Data Protection and Cyber Security Glossary
The following definitions and explanations aim to help provide a better understanding of key terms used in data protection and cyber security documents.
Access control: A means of implementing controls so that the people who have been given access to all or part of a data record have been approved to do so. Different controls are in place for data access or sharing.
Aggregated data: Data about several individuals that has been combined to show general trends or values without identifying individuals within the data.
Anonymisation: The process of rendering data into a form which does not identify individuals either directly or indirectly and where identification is not likely to take place by any means reasonably likely (linkage and publicly available data). If re-identification of the data is possible without considerable effort or skill it must instead be treated as pseudonymised data.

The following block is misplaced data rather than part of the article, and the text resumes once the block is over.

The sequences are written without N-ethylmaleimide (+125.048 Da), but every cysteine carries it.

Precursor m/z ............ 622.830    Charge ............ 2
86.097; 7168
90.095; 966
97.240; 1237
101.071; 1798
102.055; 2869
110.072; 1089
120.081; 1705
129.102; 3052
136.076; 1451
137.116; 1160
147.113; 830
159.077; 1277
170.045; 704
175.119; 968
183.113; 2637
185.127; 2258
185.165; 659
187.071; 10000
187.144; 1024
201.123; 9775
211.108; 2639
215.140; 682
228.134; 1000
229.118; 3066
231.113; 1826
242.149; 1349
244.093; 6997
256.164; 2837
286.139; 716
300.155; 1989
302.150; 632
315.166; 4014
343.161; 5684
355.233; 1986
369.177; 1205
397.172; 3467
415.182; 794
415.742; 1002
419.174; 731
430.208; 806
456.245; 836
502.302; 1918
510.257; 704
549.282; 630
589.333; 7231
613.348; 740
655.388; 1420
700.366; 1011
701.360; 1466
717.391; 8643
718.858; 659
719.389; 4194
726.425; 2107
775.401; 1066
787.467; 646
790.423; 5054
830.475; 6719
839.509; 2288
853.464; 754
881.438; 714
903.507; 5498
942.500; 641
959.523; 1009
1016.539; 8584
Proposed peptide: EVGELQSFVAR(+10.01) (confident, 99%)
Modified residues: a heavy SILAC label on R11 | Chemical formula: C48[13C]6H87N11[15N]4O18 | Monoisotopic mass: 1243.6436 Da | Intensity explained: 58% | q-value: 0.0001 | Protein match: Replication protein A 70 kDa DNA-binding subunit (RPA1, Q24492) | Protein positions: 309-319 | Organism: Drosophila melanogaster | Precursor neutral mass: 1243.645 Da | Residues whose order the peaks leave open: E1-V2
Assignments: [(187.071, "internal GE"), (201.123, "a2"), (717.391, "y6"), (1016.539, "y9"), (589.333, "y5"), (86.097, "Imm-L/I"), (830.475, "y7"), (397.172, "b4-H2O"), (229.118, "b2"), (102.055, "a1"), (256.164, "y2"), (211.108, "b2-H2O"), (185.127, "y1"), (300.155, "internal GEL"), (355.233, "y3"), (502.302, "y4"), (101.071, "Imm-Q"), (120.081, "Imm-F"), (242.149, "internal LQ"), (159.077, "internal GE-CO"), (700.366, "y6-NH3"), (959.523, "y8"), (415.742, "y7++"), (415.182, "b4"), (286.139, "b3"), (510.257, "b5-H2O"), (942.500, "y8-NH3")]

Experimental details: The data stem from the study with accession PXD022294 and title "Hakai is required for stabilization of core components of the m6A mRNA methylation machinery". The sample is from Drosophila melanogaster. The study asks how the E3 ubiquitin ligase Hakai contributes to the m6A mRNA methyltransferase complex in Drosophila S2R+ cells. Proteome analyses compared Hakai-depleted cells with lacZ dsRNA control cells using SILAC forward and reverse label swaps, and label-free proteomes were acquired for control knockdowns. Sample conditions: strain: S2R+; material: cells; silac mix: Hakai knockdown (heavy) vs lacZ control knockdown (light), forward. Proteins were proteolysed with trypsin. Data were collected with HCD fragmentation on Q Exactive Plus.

Antivirus: Software that is designed to detect, stop and remove viruses and other kinds of malicious software.
Attacker: Malicious actor who seeks to exploit computer systems with the intent to change, destroy, steal or disable their information, and then exploit the information.
Audit trail: An audit trail (or log) records anyone who has viewed or changed a record, why and when they did so and what changes they made.
Botnet: A network of devices, connected to the Internet, used to commit coordinated cyber attacks without their owner’s knowledge.
Breach: Any un-authorised access to, loss or theft of information or data.
Brute force attack: A malicious and aggressive attack on computer systems.
Bring your own device (BYOD): An organisation’s strategy or policy that allows employees to use their own personal devices for work purposes. Known as Bring your own technology (BYOT) at The University of Manchester.
Certificate: A form of digital identity for a computer, user or organisation to allow the authentication and secure exchange of information.
Credentials: A user’s authentication information used to verify identity – typically one, or more, of password, token, certificate.